Miroslaw Feric was only 26 when he died but his memory would always be with many. There is an elementary school, which Feric attended, in a town called Ostrow Wielkolpolski, that is named after him. The 600 students in the school are taught of Feric's achievements during the war, his diary, and his patriotism. The school newspaper, which is published every 2 months, is named Ox. On Febuary 14th, 2002, the sixtieth anniversary of Miroslaw Feric's death, the children sent flowers for his grave in faraway England.

Honour his Memory!

The Three Musketeers - Jan Zumbach

Jan "Johnny" Zumbach, born on 14th April 1915 in Urysnow, Congress Poland, Russian Empire, was a RAF ace in World War II. His parents were Polish-born Swiss', which made him be registered as a Swiss citizen. He hid his nationality in order to join the Polish Army in 1934, and served as an infantrymen until he was transfered to the Polish Air Force in 1936. His graduation from flight training was the year 1938.

Thanks to a broken leg, Zumbach could not fly in the German invasion of Poland, which marked the outbreak of World War II. It was caused in a flying accident during the summer of 1939. After Poland was taken over, but not surrendered, he and a huge number of other Poles both civilians and from armed forces was evacuated via Romania to France. A surprise awaited him in Romania. It's government, after seeing the quick victory of the Nazi, and Soviet Forces in Poland, was afraid of sending aid to the Polish refugees. However, most Poles evaded arrest by bribing the Romanian officers, which cared very little for escaping Poles. The money was from the Polish Underground.

In France, he and the other Poles' treatment was just slightly better. The French blamed them for starting the war. Even though they encouraged the Poles to come before, when they arrived, their mood changed drastically.

After France fell, Zumbach, and the other Poles had to make another long journey to Britain. This time, however, the French officers, unlike the Romanians, strangely were extremely strict and they were stopping any Pole leaving. Nevertheless, Zumbach, and thousands of Poles still made it to Britain. Many of them were pilots like Zumbach and they formed numerous new squadrons in the RAF. One of them was the No. 303 "Kosciuszko" Squadron, which Zumbach was assigned to. These new squadrons were very valuable in the upcoming Battle of Britain.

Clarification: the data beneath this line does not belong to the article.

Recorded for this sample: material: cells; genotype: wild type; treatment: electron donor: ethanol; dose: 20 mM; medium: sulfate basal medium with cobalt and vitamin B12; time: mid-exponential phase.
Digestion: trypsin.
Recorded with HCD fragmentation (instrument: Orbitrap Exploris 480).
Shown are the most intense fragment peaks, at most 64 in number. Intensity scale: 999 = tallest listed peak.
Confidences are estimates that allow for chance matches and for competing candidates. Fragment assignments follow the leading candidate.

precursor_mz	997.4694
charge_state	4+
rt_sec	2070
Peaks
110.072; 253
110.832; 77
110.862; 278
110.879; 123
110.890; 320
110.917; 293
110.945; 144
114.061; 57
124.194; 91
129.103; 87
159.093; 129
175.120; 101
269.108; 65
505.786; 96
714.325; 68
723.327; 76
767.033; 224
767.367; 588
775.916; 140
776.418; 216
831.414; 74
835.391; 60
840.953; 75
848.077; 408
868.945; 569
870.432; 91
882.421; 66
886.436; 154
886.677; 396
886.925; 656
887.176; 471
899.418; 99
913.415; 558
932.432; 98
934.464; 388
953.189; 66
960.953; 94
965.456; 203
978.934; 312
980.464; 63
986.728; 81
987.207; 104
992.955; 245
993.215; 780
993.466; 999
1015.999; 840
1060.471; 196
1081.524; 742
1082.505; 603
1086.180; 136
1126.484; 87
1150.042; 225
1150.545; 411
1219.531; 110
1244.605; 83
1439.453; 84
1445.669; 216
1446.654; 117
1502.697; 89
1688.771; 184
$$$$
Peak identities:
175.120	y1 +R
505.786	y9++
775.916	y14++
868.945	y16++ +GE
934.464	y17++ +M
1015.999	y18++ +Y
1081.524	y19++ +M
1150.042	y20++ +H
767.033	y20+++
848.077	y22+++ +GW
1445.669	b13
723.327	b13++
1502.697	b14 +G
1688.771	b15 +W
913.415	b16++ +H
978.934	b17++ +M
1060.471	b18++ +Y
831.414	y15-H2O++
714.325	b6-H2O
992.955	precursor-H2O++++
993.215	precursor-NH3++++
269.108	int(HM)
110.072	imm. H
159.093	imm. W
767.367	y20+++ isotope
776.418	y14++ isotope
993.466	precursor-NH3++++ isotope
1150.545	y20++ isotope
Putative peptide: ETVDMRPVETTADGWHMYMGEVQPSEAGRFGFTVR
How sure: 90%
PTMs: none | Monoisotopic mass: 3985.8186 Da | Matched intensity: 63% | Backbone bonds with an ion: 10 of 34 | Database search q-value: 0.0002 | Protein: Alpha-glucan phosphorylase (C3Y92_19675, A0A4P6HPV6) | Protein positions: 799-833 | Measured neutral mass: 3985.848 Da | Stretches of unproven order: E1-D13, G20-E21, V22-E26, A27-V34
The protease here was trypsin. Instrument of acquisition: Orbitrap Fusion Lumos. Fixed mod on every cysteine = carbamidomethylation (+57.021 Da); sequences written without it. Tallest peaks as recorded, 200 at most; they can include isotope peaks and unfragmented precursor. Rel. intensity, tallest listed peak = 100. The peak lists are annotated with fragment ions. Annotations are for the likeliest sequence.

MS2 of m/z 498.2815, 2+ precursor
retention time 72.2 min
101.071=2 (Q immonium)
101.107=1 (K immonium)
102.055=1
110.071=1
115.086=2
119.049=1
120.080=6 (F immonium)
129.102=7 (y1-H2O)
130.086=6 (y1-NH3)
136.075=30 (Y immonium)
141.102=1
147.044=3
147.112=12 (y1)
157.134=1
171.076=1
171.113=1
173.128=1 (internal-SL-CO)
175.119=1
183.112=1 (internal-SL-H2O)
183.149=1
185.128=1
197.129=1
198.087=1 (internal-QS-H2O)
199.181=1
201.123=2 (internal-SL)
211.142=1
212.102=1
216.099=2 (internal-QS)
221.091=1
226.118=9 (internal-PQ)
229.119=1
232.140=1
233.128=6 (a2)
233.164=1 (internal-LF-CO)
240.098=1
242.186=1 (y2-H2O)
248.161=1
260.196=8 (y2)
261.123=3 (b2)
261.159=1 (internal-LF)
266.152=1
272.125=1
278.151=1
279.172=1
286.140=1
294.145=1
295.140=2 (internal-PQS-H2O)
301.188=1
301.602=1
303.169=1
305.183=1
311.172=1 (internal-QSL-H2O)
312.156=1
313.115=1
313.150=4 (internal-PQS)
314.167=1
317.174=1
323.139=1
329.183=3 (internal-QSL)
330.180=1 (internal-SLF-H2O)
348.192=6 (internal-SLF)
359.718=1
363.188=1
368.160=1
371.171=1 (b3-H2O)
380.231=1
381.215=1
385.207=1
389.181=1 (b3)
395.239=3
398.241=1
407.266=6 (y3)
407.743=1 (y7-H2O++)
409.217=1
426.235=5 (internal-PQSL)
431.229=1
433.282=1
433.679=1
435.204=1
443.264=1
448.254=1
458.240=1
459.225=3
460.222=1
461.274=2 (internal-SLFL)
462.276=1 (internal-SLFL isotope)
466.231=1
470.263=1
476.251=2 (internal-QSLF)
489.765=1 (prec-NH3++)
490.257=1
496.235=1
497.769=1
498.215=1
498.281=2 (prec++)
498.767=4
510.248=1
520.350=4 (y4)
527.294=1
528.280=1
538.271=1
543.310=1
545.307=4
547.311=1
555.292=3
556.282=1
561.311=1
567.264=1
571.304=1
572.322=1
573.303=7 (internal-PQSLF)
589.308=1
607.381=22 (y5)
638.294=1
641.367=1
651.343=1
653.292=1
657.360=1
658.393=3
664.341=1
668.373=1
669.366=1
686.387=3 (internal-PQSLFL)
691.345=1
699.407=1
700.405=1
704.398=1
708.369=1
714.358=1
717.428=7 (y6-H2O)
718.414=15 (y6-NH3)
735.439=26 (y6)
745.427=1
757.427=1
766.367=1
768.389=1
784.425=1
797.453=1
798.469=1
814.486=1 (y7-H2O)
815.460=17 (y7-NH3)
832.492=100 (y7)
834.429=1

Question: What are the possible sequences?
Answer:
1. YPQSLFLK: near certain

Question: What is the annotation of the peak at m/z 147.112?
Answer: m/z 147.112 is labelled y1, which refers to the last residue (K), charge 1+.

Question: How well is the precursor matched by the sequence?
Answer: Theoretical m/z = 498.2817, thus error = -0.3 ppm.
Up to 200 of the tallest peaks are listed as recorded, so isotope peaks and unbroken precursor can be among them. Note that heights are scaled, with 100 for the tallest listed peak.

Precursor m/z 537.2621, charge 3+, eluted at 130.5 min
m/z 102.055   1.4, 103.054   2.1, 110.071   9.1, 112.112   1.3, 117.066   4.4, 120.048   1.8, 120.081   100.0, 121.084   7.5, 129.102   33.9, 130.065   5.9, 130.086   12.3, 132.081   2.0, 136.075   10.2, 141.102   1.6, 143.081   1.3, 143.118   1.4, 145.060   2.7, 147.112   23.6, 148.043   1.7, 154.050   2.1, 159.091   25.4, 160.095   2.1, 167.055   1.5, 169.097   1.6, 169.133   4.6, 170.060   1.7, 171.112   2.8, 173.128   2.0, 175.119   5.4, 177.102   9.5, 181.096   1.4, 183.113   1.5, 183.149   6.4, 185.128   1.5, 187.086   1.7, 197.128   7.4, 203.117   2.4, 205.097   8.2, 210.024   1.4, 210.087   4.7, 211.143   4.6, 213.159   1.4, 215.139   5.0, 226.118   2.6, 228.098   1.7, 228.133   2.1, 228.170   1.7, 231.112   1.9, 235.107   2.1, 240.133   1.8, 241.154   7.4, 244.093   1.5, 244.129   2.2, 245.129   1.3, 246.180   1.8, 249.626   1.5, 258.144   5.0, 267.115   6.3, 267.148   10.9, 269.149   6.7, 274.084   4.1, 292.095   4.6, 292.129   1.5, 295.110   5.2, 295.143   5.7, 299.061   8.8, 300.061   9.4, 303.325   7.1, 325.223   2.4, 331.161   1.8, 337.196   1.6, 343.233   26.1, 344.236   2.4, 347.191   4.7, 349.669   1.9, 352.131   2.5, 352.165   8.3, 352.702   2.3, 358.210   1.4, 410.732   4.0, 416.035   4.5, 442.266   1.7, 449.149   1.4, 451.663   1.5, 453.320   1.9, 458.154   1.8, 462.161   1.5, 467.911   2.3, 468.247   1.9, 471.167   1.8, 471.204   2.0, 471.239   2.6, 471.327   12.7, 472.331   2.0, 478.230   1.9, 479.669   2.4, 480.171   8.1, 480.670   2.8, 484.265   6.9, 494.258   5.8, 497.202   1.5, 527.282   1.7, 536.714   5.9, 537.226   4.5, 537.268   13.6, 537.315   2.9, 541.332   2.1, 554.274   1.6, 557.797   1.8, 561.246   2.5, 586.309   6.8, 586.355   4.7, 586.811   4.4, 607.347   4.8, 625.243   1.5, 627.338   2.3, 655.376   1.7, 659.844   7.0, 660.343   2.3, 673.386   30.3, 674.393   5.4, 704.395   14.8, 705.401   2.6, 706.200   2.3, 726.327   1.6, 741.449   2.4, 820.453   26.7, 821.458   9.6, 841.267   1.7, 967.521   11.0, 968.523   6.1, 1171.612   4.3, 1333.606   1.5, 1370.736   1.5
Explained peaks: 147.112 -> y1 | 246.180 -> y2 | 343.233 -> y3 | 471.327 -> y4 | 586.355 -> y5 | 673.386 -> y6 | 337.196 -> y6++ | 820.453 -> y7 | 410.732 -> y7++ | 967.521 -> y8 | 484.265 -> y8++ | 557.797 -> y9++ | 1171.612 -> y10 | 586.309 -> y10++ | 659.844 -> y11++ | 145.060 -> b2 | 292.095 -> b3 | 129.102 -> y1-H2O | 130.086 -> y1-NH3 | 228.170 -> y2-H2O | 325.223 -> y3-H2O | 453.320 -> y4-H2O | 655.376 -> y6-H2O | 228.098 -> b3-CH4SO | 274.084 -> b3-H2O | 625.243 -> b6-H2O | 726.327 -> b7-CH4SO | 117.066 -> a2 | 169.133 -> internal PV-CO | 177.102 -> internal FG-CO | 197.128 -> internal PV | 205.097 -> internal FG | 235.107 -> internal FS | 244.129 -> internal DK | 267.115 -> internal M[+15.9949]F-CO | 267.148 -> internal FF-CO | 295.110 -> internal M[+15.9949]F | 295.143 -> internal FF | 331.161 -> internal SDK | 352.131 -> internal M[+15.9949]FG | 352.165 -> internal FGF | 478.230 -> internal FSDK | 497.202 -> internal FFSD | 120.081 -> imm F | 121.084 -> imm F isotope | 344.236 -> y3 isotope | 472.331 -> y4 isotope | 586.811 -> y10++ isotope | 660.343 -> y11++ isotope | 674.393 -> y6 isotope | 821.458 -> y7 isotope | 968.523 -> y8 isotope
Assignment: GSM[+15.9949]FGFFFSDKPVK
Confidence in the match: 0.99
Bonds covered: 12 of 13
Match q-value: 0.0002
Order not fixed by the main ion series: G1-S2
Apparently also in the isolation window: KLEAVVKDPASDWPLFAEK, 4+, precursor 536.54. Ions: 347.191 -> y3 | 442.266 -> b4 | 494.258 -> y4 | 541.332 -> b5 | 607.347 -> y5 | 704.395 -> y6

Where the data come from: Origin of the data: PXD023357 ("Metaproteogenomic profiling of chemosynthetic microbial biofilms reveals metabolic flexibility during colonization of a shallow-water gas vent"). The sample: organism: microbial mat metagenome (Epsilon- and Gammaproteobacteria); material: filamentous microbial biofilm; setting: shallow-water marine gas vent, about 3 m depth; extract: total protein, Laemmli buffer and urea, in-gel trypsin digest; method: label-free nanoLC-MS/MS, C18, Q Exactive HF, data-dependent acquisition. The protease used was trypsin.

Zumbach survived the war with 13 kills, 5 probables, and 1 damaged, and was decorated with the Silver Cross of the Virtuti Military, the Polish Cross of Valour (with 3 bars); and the Distinguished Flying Cross (with bar). He also had many nicknames given to him by the British, the 2 most common is "Johnny," an Anglicization of his first name, and "Donald," because his sloping nose with its oddly upturned tip reminded people of Donald Duck's bill. Shortly after the war, he, and 2 other ex-RAF pilots started a charter air transport company that became a cover for a bank-note-smuggling operation. It's activities soon expanded into a wide range of illegal goods from various nations. Soon, he settled down, married, had a child, and stopped illegal smuggling for a while. In 1962, he set-up a primitive air force for Katanga, and another one 5 years later for Biafra during it's war with Nigeria. It's only aircraft was a World War II-vintage B-26, which Zumbach and his bombardier, an Ibo tribesman, dropped homemade explosives on Nigeria during bombing raids. Even in his seventies, Zumbach was still living on the edge. One day in late 1985, he told Ludwik martel in London that he was involved in a secret deal that was going to amek him a lot of money.

Jan Zumbach died mysteriously in Paris, France on 3rd January 1986 at the age of 71. Nobody knows why, but many of his friends were sure that he had met with foul play.

Nevertheless, Zumbach was a great man.

The Three Musketeers - Witold Lokuciewski

Witold "Tolo" Lokuciewski, born on February 2nd 1917, was one of The Three Musketeers of the No. 303 "Kosciuszko" Squadron in World War II. An ace, Lokuciewski, was credited with 8 kills, although it could have been more, but he was shot down by a swarm of Me-109's during his return in a mission over France, and became a Prisoner of War (PoW). His brother-in-law was not so lucky, being one of the victims of the Soviet Union in the massacre at Katyn.

After his capture by the Germans, he was first sent to a hospital in Saint-Omer, where he underwent surgery to recover the injuries sustained by his left leg, and not long after, was transferred to a hospital in Germany. His final destination was to a Prisoner-of-War camp called Stalag Luft III, near Sagan, an area of Poland taken over by the Germany. At the time of his arrival, his inmates, most of them being Allied airmen were already planning, what would later be known as "the Great Escape." Lokuciewski sooned joined them.